The non-classic motors: The off-the-beaten-path motor concept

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. On the one hand, the ensuing discussions will appear as smooth and logical extensions of previously covered material. On the other hand, those who have be come accustomed to associate certain performance parameters of motors with specific machine designs might not find it “natural” to adopt a new mind set in which the control IC merits most attention. Indeed, in the latest phase of the evolving technology, it appears that the control IC is the high-priority device. Once the motor fulfills the basic requirement of converting electrical energy to mechanical energy, its role becomes more suggestive of an auxiliary components.

Interestingly, many of the newer techniques substitute digital-drive impulses in place of DC or sinusoidal ac excitation. This leads to dramatic improvements in timing, precision, and repeatability. Commutation, rectification, and the production of rotating fields are accomplished in silicon “brains.”

This being the case, the traditional electric-motor texts are likely to prove inadequate in dealing with newer applications. A surprising aspect of these advanced motor systems is that serious consideration is under way for integral horsepower de signs. In industry, these would vie for applications so long monopolized by three- phase induction motors. And, in electric vehicles, such motor systems would be particularly easy to tailor performance characteristics for optimum speed, efficiency, and range requirements.

The off-the-beaten-path motor concept

The classic motors described in this guide were designed specifically to be either dc or ac machines. Various operating characteristics ensued depending on whether a commutator and brushes were used, on the presence and connection of field windings, on the spatial distribution of windings, on the number of poles, and so on. Even after one complied with the basic laws of electromagnetism, much empirical work was necessary to accomplish trade offs that yielded a “civilized” motor—one with ad equate starting torque, but not with excessive starting current; one that could run smoothly at slow speeds; one that was quickly responsive to both frictional and inertial load changes; one that could be conveniently braked, etc.

When electronic controls were first associated with motors, it was often unnecessary to select a particular type of motor known to excel in a desired performance characteristic. To a considerable extent, any of the speed/torque characteristics could be obtained from a variety of motors if the feedback logic of the control circuit was appropriate. For example, a near constant speed vs. variable load characteristic could be obtained with dc series or shunt motors, or with ac universal or induction motors. A synchronous motor could be operated as a variable-speed machine despite its reputation as a constant-speed machine. And stepping motors could be scaled up in size and used to drive heavy loads with a variety of programmed characteristics. Then, stepping motors equipped with Hall-effect or optical position sensors gave rise to designs known as brushless dc motors. This gave further impetus for semiconductor firms to develop more sophisticated control ICs. These were endowed with a variety of programmable options so that the user could tailor motor performance to his or her needs.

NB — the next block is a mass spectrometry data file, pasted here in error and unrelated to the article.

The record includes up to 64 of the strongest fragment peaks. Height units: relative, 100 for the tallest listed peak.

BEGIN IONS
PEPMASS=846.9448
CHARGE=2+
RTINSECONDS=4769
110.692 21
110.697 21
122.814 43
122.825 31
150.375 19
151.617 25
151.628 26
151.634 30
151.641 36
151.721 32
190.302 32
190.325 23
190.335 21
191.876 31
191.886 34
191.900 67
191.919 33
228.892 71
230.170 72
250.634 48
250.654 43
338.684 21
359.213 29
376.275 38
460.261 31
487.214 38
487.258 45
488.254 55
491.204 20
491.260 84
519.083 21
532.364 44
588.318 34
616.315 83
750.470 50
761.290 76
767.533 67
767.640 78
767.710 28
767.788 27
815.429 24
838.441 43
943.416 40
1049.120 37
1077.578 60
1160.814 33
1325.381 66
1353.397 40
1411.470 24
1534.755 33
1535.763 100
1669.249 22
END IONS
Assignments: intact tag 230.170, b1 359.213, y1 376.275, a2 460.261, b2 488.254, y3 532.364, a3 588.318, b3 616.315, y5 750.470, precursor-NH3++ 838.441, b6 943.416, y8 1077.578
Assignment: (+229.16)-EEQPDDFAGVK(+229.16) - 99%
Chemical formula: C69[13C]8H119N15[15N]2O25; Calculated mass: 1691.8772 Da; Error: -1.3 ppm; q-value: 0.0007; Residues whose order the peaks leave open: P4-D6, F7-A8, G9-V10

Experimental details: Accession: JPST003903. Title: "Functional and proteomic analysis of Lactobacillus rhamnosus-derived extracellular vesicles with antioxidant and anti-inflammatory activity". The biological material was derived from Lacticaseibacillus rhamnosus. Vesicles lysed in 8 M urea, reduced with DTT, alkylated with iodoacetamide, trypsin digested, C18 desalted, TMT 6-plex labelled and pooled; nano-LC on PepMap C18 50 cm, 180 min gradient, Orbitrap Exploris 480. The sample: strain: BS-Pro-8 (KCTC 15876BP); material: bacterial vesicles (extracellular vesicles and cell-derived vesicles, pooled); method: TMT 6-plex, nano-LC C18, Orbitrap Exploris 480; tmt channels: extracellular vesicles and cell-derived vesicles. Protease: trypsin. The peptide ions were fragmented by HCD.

FIG. 1 The “brains” of new-age motor design is in a control IC. Commutation, timing, and speed/torque characteristics are determined by the logic of a dedicated control-IC.

Motor control IC:

  • Speed control/regulation
  • Torque control/regulation
  • Direction control
  • Position control
  • Acceleration/deceleration control
  • Starting
  • Braking
  • Current/temperature limit
  • Overload protection

This situation is illustrated by the fantasized motor structure of FIG. 1. With minor variations, this prototype motor can be operated as a conventional synchronous motor, as a stepping motor, or as a brushless dc motor. Such variations include the use of rotor position sensors, and perhaps a damper winding on the rotor to pro mote self-starting and to suppress hunting. However, a commutator and brushes are not needed; commutation, timing, and sequencing logic are the job of the control IC. Indeed, the Brie of demarcation between “alternating current” and “direct current” motors becomes, at best, fuzzy. Among its myriad of functions, the control IC can perform the roll of inverter. In so doing, it also frees performance from the fixed- speed constraint imposed by conventional ac sources. All in all, motor technology is becoming based on silicon as well as iron and copper. And, although thyristors, Darlingtons, MOSFETs and bipolar transistors continue to provide the muscle of motor systems, the dedicated control IC will increasingly assume the roll of a brain.

 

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